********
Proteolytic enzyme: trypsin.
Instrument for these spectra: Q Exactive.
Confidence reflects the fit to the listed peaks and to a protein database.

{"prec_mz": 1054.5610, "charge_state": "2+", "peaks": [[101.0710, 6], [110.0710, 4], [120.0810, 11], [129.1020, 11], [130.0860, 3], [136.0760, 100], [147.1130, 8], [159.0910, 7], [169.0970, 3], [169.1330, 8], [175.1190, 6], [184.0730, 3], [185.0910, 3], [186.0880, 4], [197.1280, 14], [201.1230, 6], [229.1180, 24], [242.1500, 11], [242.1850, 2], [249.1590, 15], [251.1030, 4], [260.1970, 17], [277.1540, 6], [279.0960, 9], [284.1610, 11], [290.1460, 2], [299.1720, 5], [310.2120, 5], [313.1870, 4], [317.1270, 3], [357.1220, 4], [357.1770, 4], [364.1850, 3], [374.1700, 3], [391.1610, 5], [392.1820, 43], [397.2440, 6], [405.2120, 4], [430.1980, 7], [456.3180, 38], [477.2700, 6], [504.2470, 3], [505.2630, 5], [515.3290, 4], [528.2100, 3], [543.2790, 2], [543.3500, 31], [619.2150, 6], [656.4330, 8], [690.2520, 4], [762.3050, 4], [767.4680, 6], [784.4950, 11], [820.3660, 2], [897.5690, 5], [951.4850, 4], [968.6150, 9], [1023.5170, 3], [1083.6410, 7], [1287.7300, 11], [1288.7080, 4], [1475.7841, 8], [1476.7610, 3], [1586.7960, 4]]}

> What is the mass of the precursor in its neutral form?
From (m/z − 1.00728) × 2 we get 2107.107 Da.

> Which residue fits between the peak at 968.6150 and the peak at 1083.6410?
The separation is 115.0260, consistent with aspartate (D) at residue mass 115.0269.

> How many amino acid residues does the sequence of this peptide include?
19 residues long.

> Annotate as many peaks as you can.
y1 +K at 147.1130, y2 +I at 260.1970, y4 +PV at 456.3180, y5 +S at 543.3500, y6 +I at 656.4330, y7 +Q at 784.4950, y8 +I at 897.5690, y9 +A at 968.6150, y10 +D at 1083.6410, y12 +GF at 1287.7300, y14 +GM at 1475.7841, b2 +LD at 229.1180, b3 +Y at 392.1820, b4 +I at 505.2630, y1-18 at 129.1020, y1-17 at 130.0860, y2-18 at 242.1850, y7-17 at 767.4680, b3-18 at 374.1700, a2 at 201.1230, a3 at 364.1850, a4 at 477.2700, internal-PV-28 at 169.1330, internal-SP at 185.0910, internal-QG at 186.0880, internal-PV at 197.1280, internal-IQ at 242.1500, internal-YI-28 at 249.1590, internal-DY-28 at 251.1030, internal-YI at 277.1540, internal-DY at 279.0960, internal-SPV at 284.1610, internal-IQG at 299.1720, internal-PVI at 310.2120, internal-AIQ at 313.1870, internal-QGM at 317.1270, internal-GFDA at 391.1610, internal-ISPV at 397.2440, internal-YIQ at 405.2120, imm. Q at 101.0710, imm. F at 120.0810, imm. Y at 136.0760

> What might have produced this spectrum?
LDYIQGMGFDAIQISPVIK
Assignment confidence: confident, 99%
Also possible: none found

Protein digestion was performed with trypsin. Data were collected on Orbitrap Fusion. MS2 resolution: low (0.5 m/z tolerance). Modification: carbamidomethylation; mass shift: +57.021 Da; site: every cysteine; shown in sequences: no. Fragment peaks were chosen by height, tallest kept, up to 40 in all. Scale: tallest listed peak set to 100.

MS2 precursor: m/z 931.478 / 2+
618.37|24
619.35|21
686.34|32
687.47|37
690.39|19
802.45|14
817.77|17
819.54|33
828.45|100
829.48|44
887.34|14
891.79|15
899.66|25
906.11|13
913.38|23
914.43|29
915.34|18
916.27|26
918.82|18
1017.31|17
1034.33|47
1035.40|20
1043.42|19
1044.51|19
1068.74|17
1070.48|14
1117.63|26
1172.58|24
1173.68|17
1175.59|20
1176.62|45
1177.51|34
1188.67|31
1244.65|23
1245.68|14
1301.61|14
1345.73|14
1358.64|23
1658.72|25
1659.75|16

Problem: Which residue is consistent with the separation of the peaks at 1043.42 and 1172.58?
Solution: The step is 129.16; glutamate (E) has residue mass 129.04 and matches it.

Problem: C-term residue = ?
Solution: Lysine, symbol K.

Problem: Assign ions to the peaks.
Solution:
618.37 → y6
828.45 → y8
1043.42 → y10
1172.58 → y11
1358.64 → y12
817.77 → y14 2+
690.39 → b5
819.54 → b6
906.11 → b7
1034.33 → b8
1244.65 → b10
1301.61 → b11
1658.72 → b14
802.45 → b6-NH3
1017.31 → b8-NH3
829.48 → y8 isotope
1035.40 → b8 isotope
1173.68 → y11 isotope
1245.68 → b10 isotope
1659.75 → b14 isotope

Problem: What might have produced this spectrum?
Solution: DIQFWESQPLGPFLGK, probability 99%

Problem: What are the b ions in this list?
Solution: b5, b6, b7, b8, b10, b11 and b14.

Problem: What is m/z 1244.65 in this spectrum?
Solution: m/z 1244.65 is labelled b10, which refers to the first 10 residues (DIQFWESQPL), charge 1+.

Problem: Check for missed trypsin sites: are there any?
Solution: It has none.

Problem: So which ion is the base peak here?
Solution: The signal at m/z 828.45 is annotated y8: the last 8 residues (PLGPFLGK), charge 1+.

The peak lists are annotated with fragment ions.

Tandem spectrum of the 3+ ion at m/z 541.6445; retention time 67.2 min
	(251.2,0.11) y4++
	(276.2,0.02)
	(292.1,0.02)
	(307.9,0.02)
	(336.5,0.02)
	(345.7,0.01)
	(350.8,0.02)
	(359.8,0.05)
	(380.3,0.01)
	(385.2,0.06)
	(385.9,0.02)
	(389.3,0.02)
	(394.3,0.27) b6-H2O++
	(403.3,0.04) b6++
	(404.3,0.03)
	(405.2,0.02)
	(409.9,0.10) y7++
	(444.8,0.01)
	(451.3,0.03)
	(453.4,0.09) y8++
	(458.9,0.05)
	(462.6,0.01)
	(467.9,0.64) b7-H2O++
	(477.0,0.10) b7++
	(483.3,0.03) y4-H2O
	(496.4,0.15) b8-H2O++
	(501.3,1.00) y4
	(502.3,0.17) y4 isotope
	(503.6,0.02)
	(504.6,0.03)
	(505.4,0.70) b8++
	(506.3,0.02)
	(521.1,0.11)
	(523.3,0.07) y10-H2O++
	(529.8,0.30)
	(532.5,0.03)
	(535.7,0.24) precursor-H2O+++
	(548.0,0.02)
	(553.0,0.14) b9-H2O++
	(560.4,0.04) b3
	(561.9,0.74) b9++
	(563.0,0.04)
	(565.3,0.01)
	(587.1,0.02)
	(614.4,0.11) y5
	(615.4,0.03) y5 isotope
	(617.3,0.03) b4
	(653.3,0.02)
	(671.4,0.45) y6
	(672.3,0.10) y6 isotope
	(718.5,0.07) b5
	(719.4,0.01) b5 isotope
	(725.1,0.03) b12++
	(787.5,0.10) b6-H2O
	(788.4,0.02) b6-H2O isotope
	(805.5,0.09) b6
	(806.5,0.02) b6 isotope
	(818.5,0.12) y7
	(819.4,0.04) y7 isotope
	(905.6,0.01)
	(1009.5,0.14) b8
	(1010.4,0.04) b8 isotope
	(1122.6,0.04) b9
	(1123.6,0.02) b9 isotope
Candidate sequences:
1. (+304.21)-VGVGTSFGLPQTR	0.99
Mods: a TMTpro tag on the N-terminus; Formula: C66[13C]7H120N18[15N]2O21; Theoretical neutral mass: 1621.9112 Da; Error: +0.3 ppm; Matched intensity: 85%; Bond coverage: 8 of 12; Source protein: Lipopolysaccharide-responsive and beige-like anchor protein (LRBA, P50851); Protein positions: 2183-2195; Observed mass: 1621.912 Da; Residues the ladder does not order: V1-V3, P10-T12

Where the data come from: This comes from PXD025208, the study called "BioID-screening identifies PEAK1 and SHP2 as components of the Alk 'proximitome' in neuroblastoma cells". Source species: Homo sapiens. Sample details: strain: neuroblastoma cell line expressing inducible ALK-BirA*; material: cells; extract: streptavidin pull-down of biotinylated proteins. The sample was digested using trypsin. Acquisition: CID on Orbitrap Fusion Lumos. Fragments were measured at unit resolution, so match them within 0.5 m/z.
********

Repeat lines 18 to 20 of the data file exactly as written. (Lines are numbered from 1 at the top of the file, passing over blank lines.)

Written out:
MS2 precursor: m/z 931.478 / 2+
618.37|24
619.35|21